In 1988 the Anchorage Daily News published a Pulitzer Prize winning series entitled “A People in Peril” that documented the despair of Alaska Native peoples with stories of suicide, alcoholism, and community disintegration. Statistics for that period indicated that suicide occurred at a rate of 257 per 100,000 for males age 20-24. These jarring real life stories of the suffering of Alaska Native peoples caused a ground swell of governmental response in the state of Alaska and in 2003, ANTHC received congressional funding for the “Counselor in Every Village Program”. In that same year, the Advisory Board on Alcoholism and Drug Abuse estimated 42,000 adults in Alaska needed treatment for a substance use disorder. Of the Alaskan adults needing treatment only 3,586 received treatment. It is common for people with mental health conditions or substance use addictions to be reluctant to seek help because of the belief that behavioral health issues are the result of one’s own moral weakness or personal failings. The behavioral health client experiences greater barriers to treatment because of perceived societal judgement of their condition and their own personal shame, hopelessness, and self-doubt about their ability to overcome their illness or addiction. On a national basis, behavioral health conditions such as depression, anxiety and addiction are very common (one in four Americans experience mental health or substance use disorders), but because of the stigma and shame associated with behavioral health conditions, 80% of patients seek help in hospital emergency departments (ED) rather than with behavioral health providers. Due to a lack of time and behavioral health training, medical personnel often do not address behavioral health issues;  it is estimated that 60-70% of those who seek help in a hospital ED leave without receiving treatment or a referral for their behavioral health condition. 

The Alaska Native Injury Atlas 3rd Edition reported the leading causes of hospitalization of Alaska Native/American Indian people. “Behavioral health” was reported as the second leading cause of hospitalization after “pregnancy & childbirth”. This data appears to show that individuals with behavioral health conditions come to the attention of the health care system only after their situation reaches crisis proportions.  The Behavioral Health Aide (BHA) workforce increases access to care for people who struggle with behavioral health conditions but do not feel safe seeking help for these conditions. BHAs are community members who understand the cultural and historical context of their clients and strive to reduce the stigma associated with seeking help. They are part of an established service and referral structure within their regional Tribal Health Organization (THO) and are trained to provide a wide array of services from prevention and early intervention to treatment and aftercare. As autonomous entities, THOs choose which behavioral health services they will provide based on the needs of their region.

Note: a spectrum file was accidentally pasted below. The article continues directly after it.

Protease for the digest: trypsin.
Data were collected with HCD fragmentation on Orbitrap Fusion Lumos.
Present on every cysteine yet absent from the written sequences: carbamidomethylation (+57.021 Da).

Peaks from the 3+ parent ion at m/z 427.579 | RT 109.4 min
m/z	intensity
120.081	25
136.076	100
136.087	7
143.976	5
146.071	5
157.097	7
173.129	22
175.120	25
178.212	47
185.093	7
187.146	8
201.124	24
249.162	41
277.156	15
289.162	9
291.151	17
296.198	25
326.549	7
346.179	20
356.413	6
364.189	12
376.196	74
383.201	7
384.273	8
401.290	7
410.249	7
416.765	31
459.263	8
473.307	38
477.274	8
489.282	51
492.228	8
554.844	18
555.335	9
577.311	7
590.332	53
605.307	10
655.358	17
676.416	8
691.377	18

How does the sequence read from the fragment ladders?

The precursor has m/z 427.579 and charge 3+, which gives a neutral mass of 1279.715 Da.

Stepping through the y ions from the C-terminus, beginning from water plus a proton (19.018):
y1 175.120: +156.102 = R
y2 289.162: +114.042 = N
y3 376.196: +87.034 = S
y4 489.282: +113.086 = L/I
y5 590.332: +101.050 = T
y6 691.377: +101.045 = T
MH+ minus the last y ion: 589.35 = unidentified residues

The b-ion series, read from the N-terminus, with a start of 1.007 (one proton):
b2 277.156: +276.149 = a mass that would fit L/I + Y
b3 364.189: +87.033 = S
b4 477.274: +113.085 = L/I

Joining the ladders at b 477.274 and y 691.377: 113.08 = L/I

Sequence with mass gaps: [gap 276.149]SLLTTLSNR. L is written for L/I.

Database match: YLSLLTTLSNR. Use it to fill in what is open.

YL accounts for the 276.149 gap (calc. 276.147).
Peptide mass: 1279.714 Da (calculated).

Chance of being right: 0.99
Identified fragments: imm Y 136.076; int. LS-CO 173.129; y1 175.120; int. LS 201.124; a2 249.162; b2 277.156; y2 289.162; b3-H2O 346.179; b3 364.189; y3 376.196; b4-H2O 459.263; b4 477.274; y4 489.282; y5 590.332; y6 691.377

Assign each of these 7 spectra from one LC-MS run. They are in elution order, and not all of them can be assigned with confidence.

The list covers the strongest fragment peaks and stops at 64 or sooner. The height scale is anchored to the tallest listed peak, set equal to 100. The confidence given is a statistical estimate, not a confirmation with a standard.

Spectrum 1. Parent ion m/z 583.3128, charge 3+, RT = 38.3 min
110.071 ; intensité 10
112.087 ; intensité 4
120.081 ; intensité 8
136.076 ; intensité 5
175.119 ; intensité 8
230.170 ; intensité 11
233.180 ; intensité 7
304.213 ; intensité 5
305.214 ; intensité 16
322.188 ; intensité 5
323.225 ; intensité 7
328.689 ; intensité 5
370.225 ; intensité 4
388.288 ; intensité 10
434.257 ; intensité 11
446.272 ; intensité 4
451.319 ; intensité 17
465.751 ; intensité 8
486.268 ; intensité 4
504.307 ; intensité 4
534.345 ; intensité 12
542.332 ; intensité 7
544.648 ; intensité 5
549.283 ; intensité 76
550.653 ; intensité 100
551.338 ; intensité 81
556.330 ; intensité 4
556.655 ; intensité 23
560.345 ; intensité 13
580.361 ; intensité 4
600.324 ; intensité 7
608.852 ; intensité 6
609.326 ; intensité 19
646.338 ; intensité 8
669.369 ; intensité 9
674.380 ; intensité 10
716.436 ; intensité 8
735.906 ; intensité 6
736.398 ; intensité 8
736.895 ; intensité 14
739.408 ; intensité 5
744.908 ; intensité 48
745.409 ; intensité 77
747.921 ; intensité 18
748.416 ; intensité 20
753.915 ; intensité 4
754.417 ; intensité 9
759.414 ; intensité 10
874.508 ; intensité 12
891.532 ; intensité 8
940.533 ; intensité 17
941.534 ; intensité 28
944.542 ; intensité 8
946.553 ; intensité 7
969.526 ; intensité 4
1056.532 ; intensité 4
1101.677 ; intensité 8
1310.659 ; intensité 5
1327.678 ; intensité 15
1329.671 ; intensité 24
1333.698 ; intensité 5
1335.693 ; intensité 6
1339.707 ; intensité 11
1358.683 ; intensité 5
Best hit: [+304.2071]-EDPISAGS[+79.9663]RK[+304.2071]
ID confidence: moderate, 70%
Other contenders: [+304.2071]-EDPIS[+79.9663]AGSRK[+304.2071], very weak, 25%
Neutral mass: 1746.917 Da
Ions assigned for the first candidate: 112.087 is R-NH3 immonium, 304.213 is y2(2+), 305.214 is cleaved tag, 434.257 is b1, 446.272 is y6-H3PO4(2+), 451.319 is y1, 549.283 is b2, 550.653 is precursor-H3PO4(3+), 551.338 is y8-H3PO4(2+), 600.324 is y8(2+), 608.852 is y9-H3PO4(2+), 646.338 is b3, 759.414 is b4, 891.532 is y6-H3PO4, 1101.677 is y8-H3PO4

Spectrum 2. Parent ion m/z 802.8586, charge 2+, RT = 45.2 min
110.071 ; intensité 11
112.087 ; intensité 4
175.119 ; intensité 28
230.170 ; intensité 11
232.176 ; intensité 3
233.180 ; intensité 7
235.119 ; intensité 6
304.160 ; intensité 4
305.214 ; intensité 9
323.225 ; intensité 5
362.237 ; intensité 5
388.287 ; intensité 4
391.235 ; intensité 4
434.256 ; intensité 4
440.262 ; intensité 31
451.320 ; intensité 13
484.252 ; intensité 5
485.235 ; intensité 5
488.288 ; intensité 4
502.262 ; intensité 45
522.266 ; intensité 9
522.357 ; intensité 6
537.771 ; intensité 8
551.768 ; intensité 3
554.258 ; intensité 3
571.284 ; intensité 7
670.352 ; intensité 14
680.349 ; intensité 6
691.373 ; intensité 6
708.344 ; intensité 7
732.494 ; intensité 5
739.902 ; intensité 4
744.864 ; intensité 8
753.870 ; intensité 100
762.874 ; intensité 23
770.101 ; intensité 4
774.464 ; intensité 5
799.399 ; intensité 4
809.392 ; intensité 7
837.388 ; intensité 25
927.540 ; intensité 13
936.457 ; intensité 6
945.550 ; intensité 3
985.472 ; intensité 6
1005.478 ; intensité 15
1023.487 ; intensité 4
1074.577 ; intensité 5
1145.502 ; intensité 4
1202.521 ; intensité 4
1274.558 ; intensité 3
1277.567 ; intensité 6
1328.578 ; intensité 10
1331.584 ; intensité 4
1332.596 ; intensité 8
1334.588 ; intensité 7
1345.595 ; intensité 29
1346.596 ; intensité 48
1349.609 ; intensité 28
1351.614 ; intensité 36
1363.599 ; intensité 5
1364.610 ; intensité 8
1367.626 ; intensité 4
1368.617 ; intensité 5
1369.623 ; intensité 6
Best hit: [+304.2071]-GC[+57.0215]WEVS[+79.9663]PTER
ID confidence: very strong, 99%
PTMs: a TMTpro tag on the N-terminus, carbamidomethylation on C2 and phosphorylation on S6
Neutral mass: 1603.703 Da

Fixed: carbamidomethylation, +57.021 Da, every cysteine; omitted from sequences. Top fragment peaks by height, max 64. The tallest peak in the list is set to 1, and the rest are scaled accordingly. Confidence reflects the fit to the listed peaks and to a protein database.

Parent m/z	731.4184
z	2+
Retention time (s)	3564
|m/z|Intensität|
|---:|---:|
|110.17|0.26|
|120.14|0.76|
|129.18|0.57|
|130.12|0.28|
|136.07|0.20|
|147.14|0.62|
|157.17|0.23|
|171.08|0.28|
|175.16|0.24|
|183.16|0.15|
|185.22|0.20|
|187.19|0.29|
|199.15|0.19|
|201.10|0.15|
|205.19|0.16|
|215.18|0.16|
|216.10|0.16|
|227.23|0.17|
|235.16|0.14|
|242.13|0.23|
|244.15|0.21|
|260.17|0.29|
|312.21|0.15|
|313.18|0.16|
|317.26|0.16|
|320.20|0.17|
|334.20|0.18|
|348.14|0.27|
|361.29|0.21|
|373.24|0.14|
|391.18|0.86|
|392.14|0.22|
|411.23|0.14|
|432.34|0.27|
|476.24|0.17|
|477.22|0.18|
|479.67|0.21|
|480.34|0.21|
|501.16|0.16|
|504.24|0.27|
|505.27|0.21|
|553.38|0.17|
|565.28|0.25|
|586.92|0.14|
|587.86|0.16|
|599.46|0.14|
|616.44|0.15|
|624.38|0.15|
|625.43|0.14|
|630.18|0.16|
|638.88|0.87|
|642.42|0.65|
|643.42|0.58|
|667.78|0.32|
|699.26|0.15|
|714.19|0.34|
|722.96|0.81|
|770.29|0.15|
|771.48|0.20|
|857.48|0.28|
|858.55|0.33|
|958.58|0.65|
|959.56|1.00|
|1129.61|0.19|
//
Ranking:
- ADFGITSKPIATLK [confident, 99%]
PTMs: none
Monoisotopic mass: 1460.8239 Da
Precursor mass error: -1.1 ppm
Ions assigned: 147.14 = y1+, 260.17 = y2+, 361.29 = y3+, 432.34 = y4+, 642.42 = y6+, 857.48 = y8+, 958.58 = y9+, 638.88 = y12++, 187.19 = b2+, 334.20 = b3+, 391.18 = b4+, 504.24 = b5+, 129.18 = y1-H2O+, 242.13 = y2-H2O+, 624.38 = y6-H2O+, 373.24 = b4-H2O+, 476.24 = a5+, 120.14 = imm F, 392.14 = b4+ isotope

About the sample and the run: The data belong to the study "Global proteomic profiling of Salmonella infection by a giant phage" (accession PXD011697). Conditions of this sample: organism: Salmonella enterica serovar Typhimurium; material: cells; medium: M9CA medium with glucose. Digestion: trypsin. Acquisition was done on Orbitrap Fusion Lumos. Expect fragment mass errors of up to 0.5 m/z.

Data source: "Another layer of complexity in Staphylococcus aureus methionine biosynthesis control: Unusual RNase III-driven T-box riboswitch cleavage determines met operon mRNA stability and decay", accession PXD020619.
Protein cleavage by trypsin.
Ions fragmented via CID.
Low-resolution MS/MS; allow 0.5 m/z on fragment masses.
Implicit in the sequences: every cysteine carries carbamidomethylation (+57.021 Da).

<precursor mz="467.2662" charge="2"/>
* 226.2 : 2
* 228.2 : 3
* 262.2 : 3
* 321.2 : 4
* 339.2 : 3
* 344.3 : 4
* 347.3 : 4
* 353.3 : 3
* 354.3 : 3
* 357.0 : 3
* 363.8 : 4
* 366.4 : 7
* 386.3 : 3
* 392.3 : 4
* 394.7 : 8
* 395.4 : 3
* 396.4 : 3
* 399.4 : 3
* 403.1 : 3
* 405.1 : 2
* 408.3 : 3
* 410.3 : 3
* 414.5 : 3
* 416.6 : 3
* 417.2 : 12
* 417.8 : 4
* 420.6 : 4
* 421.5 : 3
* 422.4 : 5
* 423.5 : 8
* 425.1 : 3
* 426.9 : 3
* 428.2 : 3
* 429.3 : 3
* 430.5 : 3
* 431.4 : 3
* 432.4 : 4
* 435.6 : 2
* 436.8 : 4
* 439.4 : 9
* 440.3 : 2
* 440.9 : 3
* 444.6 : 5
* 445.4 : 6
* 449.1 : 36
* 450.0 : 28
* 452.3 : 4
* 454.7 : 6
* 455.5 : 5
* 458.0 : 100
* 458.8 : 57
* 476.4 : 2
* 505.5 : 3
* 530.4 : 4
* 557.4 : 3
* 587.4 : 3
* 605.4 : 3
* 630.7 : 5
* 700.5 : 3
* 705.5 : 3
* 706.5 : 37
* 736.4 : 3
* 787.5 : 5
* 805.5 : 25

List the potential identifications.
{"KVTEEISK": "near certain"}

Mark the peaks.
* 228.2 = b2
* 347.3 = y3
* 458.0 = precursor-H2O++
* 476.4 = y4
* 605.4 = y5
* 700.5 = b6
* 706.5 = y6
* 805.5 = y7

Community Health Aide Program Certification Board

The Community Health Aide Program Certification Board (CHAPCB) is federally authorized by Alaska Area Native Health Service and administered by Alaska Native Tribal Health Consortium. The CHAPCB was created in 1998 by the federal government and charged with formalizing the process for maintaining community health aides/practitioners, dental health aides and behavioral health aides/practitioners training and practice standards and policies. The CHAPCB:

  • Certifies CHA/P Training Centers.
  • Certifies individual Community Health Aides, Community Health Practitioners, and Dental Health Aides at all levels of training.
  • Approves the Alaska Community Health Aide/Practitioner Manual revision and Behavioral Health Aide Manual, revision.

The “Community Health Aide Program Certification Board Standards and Procedures” serve as the guiding program and certification document.

Alaska Tribal Health System Referral Patterns

A “Hub & Spoke” Referral Pattern

The Alaska Tribal Health System (ATHS) strives to increase access to care by making services available in local communities and Community Health Aides, Dental Health Aides and Behavioral Health Aides constitute the frontline of health care in these remote communities. The ATHS is made up of approximately 37 tribes or Tribal Health Organizations with signed agreements to manage a health care facility under the Alaska Area Native Health Service of Indian Health Services (IHS). The “spokes” of the wheel radiate out in a specified region to individual communities and sub-regional clinics. The center of the referral pattern is the region’s largest hub community which contains hospital services and mid-level practitioners and physicians. The aim of the “hub & spoke” referral pattern is to keep care close to home.  If after being treated at the community level, symptom acuity remains high, patients are referred to a higher level of care outside the community. The highest level of care within the ATHS is the Alaska Native Medical Center (ANMC) in Anchorage located in southcentral Alaska.